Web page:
Haldor Topsoe’s SynCOR Ammonia™ plant concept offers the ammonia industry an opportunity to produce ammonia in a smarter, safer and more profitable way – with significantly reduced environmental impact.

A gift for creating connections

Honest, focussed and inspirational: all words which apply in abundance to Mrs. Maria Jose Landeira Oestergaard. Above all she has a gift for creating connections with those around her, as Stainless Steel World can confirm after a pleasant meeting with this charismatic Manager – Hardware Support Group, Mechanical Department, with Danish company Haldor Topsoe.
 
^ Haldor Topsoe’s SynCOR Ammonia™ plant concept offers the ammonia industry an opportunity to produce ammonia in a smarter, safer and more profitable way – with significantly reduced environmental impact.

Article by David Sear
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Many of us have good reason to thank Danish company Haldor Topsoe, even though we may not be aware of it.

For Haldor Topsoe plays a key role in helping the agriculture industry meet the global demand for food, as it supplies catalysts used to produce fully half of the world’s fertilizer production. In addition to developing and manufacturing numerous catalysts for use throughout the chemical and refining industries, other key activities include developing and licensing process technology as well as developing proprietary equipment. Given Haldor Topsoe’s scope it is no surprise to learn that the company has a fully-fledged Hardware Support Group. Here, staff are responsible for preventing equipment failures and costly unexpected plant shutdowns by conducting Finite Element Analysis, advising on alloy selection, giving recommendations for welding, indicating whether heat treatment is advisable, etc. Support is provided for product innovation, equipment design review, fitness for service and root cause analyses wherever needed within Haldor Topsoe but especially to the ‘proprietary equipment’ activities.

The manager in charge of Hardware Support is Mrs. Oestergaard. “When asked to engineer a new piece of equipment, the first thing to do is to understand the customer needs because in our business no two orders are ever exactly the same. Taking asset on our current designs to deliver the most cost-effective solution, we consider our customer’s specific requirements in terms of equipment efficiency or regarding feedstock composition. We also consider pertinent infrastructure issues, such as the local cost of energy and whether steam output is desirable. Space can also play a role, so we might have to consider designing equipment vertically for a small footprint. Summing up, our goal is to make our customer successful and therefore when appropriate we steer clear of the current trend to push for standard options and instead produce solutions which work best for the customer in the long run.”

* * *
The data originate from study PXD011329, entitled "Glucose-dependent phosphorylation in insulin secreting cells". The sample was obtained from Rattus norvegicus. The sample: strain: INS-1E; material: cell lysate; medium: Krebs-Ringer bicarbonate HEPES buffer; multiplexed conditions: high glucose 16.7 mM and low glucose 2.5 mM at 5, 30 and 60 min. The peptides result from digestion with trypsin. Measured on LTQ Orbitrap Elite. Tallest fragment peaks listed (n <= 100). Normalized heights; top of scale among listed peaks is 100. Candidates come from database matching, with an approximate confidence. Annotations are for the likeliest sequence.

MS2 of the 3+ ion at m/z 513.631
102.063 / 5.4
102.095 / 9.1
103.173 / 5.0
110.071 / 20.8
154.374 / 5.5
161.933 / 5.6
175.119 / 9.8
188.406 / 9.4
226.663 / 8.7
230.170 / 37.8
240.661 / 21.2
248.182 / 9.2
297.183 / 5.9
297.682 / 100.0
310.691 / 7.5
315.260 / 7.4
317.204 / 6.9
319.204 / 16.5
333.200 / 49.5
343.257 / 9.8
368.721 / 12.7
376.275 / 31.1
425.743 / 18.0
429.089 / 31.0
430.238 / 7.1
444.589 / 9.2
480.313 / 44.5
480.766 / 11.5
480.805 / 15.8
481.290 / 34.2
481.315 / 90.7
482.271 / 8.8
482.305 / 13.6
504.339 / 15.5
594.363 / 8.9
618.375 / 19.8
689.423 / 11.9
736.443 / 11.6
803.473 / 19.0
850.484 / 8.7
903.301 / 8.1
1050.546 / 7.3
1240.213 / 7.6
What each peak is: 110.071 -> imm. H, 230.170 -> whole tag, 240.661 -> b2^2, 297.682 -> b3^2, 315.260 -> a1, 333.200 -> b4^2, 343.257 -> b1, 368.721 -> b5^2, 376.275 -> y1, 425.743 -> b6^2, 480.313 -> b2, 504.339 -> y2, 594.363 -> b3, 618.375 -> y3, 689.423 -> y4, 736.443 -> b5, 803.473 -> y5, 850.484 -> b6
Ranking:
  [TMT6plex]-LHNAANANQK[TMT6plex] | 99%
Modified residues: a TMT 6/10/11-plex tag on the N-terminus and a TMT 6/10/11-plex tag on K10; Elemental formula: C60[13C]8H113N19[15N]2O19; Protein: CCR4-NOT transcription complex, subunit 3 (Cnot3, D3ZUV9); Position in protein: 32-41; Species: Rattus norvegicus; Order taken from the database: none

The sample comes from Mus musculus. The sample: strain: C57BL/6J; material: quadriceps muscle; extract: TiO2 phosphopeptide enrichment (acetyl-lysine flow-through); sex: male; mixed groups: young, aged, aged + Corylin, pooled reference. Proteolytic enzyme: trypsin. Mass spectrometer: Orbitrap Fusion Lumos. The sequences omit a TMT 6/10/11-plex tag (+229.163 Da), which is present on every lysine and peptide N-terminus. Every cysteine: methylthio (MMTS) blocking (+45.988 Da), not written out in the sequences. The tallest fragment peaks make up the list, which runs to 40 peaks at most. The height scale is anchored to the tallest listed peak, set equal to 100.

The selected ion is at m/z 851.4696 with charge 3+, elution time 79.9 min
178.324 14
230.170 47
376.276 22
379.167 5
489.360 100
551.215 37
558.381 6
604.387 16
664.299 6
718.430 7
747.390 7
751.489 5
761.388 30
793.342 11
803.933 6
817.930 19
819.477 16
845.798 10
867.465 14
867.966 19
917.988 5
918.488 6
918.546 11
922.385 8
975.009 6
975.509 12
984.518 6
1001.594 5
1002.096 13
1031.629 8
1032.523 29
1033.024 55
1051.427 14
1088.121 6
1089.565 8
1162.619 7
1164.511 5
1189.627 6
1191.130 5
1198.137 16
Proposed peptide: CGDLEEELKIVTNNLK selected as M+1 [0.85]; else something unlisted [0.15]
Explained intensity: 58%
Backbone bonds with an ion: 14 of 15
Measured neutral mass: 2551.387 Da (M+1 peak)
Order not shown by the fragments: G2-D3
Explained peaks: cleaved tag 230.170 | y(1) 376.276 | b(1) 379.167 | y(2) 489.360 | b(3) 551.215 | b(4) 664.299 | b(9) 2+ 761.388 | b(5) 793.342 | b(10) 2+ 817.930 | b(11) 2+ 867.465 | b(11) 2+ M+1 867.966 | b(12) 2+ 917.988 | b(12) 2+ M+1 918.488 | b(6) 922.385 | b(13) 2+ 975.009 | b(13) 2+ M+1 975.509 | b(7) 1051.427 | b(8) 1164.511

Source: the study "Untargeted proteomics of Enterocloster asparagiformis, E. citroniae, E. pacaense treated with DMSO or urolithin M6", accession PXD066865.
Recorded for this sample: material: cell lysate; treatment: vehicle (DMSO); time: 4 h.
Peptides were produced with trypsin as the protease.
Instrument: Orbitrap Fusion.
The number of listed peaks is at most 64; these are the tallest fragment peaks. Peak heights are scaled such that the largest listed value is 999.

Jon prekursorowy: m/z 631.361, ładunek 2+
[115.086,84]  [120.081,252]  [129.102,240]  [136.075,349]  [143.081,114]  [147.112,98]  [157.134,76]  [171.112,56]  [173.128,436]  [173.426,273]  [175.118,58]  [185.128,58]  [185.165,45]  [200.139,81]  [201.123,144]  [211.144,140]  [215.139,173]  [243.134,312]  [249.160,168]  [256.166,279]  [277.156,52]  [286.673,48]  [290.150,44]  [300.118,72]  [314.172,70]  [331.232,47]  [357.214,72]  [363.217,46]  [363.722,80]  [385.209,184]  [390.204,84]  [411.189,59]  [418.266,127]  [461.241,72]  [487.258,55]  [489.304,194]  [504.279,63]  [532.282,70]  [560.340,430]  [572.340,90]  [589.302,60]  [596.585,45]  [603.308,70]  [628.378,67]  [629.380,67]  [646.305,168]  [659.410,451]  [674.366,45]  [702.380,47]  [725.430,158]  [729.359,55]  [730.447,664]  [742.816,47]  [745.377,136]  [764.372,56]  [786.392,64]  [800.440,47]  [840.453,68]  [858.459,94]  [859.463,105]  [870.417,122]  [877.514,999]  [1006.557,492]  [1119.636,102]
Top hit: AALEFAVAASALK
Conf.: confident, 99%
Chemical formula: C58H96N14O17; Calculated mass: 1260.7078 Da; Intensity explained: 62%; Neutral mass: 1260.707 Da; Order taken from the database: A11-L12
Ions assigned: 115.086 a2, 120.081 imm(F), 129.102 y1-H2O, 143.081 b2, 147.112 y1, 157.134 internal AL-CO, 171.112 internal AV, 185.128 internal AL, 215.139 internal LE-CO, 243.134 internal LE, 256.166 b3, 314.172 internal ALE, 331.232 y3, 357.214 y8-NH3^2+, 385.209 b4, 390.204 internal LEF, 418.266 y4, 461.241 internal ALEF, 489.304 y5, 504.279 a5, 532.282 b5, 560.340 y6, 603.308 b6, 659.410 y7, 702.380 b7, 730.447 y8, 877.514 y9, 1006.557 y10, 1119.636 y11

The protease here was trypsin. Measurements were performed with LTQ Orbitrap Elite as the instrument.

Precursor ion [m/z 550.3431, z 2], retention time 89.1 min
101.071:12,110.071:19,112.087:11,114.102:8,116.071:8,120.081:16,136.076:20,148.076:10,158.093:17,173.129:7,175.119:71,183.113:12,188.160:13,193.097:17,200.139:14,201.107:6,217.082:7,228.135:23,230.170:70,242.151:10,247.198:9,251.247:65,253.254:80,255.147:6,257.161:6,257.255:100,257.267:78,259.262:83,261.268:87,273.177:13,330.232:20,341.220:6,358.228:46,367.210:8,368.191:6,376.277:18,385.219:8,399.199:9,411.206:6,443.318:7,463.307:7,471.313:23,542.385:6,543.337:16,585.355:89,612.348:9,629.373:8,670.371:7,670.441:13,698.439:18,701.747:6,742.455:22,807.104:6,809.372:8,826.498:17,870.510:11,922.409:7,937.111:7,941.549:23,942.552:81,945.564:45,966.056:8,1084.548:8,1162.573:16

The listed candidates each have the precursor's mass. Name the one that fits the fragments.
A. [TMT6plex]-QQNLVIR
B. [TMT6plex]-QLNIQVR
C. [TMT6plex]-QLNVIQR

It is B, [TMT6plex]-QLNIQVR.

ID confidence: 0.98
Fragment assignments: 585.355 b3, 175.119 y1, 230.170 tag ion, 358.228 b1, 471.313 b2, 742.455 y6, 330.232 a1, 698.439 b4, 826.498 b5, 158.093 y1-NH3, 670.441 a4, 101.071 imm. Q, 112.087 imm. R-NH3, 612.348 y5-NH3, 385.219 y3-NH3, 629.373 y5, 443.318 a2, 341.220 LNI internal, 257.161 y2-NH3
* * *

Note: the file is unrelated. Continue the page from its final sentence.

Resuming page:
Although customers receive a bespoke service, Haldor Topsoe is looking to create internal efficiencies by developing a unified engineering tool. The idea, explains Mrs. Oestergaard, is to decrease the number of engineering hours required per project whilst maintaining the quality of the equipment delivered and simultaneously reducing the scope for errors. One of the features of the optimization process Topsoe has embarked on is digitalization of material selection not only of piping, but also of proprietary equipment such as boilers, reactors, heat exchangers, pressure vessels etc. Being able to automate such processes with intelligent materials selection will free up our materials engineers so that they can focus on issues which are more critical and, let’s be honest, much more rewarding for experienced staff,” explains Mrs. Oestergaard.

Asked to provide examples of such ‘added value’ areas Mrs. Oestergaard raises the capability of addressing client concerns and needs. “Suppose the customer is worried about the impact on the equipment of a possible contamination in the feedstock or needs to keep options open as to the source of the cooling water. Another example is the optimization of equipment design to increase efficiency, minimize the use of natural resources and the CO2 footprint. These are some of the areas my team should be focussing on instead of straightforward materials selection procedures. I also want them to spend time developing corrosion data for emerging technologies such as Biofuels.”

Haldor Topsoe = quality

When Dr. Haldor Topsoe founded his company in 1940 he was convinced that catalysts could make a vast contribution to modern society. But he was equally determined that his company should operate according to the highest standards. The ‘Topsoe Spirit’ that he created continues to this very day, as evidenced by the company’s commitment to honesty at all levels, says Mrs. Oestergaard. “Sometimes we may be asked to perform a failure analysis on a piece of our own equipment.

No matter the outcome, we do not hide any results but openly communicate all findings with those who need to know. So that certainly means with the client who initiated the research and, if the failure resulted from poor equipment design, we will also update other plants running similar equipment so that together we can determine if and what action is appropriate.”